When did the community education start?

Sarah was asked to share her growing knowledge of the reported health problems and the existing scientific literature at a community meeting at Port Pirie in South Australia, and at Evansford, near Waubra, in September 2010. These initial public speaking engagements have now expanded to include public and private community meetings, radio and TV interviews and Skype presentations both in Australia and internationally. Sarah was also invited to speak at a workshop held at the Farmer’s Health Conference in Hamilton in 2012.

When did the international collaboration start?

Sarah’s neighbours and family funded her attendance at the first International Symposium addressing the adverse health impacts of industrial wind turbines, organised by the Society for Wind Vigilance, in Ontario, in October 2010. Sarah also had the opportunity to meet with Canadian residents affected by wind developments, and to listen to presentations by the leading researchers working in this field internationally, and formed immediate and close working relationships with those she met. She also met with other concerned Canadian health professionals after the symposium including epidemiologist Associate Professor Jeffrey Aramini and public health physician Dr Hazel Lynn.

Returning to Australia, Sarah set about slowly building and expanding an international network of sick residents, health practitioners, acousticians and researchers for the Foundation’s ongoing work.

When did the Foundation’s board members join?

The Foundation was delighted to formally announce the involvement of the following directors in April 2011, just after the Waubra Foundation’s presentation to the first Australian Federal Senate Inquiry into the Social and Economic Impact of Rural Wind Farms. The directors include economist Ms Kathy Russell, former Supreme Court Judge Justice Clive Tadgell, AO, former Federal Health Minister The Hon Michael Wooldridge and retired businessman and corporate leader Mr Tony Hodgson, AM.

All these directors continue their pro bono work with the Foundation, and we greatly value each of their contributions.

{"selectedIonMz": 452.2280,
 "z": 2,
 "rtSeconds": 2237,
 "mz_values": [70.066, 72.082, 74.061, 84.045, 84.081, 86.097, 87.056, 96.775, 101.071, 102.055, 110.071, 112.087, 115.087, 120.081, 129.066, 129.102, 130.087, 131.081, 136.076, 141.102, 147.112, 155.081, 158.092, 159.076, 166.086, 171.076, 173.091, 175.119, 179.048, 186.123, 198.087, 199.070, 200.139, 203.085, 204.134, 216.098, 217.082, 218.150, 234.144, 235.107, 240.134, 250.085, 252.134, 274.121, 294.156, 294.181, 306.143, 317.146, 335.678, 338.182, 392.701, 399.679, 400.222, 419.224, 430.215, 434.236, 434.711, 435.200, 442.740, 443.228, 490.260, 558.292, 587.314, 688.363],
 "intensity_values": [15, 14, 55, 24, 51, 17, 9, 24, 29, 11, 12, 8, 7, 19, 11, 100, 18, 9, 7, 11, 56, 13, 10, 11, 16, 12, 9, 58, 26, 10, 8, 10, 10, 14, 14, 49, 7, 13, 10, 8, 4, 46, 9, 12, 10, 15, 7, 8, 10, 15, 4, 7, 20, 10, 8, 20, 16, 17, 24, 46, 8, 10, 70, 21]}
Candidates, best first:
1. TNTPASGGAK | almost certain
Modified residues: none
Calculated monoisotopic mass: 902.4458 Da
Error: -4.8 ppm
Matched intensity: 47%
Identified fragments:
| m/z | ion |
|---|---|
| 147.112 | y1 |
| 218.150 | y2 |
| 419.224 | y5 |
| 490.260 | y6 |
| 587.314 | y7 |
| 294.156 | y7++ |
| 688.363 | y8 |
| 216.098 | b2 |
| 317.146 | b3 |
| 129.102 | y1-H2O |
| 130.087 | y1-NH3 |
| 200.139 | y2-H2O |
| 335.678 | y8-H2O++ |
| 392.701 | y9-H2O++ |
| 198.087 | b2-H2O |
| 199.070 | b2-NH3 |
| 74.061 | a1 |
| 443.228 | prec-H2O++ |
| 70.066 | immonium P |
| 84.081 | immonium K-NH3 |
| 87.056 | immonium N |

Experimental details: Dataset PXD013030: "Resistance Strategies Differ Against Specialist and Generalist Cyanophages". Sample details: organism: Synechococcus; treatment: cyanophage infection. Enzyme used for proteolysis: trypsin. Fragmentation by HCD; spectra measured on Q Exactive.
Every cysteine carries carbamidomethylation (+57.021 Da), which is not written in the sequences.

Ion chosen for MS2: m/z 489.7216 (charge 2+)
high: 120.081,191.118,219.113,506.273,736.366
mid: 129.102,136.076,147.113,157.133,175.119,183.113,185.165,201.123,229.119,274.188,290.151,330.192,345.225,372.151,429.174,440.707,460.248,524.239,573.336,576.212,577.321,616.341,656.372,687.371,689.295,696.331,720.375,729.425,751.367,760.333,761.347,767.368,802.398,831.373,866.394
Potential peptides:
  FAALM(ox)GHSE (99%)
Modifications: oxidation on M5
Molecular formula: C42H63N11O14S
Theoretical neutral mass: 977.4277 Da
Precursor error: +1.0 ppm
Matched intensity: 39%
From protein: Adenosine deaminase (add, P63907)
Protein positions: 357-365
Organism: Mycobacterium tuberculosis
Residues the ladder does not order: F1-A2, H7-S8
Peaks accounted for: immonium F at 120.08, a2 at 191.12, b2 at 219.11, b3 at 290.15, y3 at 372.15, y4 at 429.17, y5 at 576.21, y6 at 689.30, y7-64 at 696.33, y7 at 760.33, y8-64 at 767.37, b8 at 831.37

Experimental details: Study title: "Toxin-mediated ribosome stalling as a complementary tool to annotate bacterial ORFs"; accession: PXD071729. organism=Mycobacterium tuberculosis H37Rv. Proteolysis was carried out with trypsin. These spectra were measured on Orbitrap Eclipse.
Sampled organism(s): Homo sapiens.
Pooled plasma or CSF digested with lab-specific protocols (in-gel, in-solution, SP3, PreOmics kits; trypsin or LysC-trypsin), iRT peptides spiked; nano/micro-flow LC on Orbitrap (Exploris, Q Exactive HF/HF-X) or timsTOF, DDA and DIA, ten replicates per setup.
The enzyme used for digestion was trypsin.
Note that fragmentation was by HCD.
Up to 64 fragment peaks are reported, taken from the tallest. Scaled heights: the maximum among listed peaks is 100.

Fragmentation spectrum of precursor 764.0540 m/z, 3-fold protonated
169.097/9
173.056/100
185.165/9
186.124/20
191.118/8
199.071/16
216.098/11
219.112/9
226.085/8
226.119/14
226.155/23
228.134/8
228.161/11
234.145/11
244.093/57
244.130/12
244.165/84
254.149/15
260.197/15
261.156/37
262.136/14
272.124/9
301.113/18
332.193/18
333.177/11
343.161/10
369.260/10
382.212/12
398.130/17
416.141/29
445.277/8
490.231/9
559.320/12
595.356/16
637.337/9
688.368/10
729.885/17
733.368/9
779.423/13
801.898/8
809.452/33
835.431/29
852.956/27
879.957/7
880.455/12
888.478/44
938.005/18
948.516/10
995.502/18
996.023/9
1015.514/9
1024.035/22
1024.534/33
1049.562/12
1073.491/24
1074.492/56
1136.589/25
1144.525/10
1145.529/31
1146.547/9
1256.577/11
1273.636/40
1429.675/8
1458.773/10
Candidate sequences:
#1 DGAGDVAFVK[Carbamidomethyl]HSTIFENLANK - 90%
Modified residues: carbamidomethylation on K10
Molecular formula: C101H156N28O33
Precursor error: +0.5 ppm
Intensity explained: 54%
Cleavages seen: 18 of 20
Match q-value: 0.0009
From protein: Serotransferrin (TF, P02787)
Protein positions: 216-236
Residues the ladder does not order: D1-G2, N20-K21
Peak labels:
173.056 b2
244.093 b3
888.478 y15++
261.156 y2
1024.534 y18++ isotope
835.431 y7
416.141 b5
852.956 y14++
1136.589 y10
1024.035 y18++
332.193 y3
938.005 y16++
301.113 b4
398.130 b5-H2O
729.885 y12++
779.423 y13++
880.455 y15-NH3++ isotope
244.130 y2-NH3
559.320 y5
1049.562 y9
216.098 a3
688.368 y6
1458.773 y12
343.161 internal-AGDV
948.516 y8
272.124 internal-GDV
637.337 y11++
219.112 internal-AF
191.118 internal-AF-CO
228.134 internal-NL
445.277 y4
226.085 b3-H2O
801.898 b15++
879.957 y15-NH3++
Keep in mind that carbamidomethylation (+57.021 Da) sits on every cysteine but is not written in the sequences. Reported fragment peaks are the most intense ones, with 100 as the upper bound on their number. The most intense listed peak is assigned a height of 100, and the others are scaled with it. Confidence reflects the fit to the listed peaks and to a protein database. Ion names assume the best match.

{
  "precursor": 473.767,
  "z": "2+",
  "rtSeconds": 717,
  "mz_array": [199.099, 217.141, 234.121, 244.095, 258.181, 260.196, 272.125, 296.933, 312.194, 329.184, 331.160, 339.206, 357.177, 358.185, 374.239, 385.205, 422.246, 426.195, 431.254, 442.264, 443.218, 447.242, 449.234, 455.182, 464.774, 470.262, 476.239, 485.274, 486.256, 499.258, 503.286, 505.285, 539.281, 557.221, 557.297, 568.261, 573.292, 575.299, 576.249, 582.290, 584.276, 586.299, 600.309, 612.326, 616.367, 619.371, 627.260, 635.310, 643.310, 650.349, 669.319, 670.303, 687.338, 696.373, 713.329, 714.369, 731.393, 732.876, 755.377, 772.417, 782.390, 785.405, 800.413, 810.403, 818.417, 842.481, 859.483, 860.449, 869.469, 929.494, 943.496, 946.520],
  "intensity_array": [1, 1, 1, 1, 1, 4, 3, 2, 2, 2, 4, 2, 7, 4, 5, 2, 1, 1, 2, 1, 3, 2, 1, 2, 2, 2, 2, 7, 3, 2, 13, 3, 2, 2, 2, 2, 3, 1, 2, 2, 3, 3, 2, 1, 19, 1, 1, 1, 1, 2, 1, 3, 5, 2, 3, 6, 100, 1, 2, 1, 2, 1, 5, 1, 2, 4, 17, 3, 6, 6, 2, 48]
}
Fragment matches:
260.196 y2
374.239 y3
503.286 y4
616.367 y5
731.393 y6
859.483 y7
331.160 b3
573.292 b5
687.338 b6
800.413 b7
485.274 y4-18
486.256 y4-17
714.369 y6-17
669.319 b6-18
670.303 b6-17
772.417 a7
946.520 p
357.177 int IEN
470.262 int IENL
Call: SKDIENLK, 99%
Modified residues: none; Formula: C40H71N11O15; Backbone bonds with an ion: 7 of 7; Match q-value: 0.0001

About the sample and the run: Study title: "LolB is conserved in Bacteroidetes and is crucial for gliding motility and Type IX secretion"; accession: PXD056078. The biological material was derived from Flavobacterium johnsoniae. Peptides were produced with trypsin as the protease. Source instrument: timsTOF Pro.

What other sources of sound energy cause problems?

The Foundation has responded to requests for help and information from a wide variety of individuals and organisations both locally and internationally ever since its inception. We have provided information to people in Australia and internationally on their request, who report their health has been negatively impacted by sound and vibration energy from the following sources:

  • Large (industrial) wind turbines, as distinct from much smaller domestic water pumping wind “mills” or old tiny power generating wind turbines used on rural properties in Australia before mains power was connected, known as “Dunlites”
  • Gas fired power stations (Uranquinty, NSW and Port Campbell, Victoria)
  • Open cut coal mining (upper Hunter region, NSW)
  • Open cut gold mining (Western Australia, NSW near Orange)
  • Field compressors used in coal seam gas (CSG) extraction operations (QLD, and multiple sites in the USA)
  • Large industrial scale refrigeration units (Parkville, Melbourne VIC)
  • Swimming pool compressor (apartment block, Brisbane, QLD)
  • Construction noise and vibration (inner city Sydney apartment, NSW)
  • Urban industrial low frequency noise (Maitland, NSW)

The Waubra Foundation’s expanding role

Community education continues to be an important and growing part of the Foundation’s work, which has expanded to now include giving evidence in court and tribunal proceedings, planning panels, and to providing written and sometimes oral evidence to parliamentary inquiries and Health Boards or their equivalent in Australia and internationally.

Australia has had two Federal Parliamentary Inquiries relating to wind turbines and their noise, and consequent effects on rural communities, since 2010. The Waubra Foundation has given evidence to both inquiries, as have acoustic and health experts and sick residents. Further information about those senate inquiries can be found in our resources section, under individual names of contributors, or in the Hansard section for access to the inquiry transcript for oral evidence, or directly from the relevant Australian Federal Parliament Senate completed inquiries weblink.

1. The Social and Economic Impact of Rural Wind Farms, 2011

2. The Renewable Energy (Electricity) Amendment (Excessive Noise from Wind Farms) Bill 2012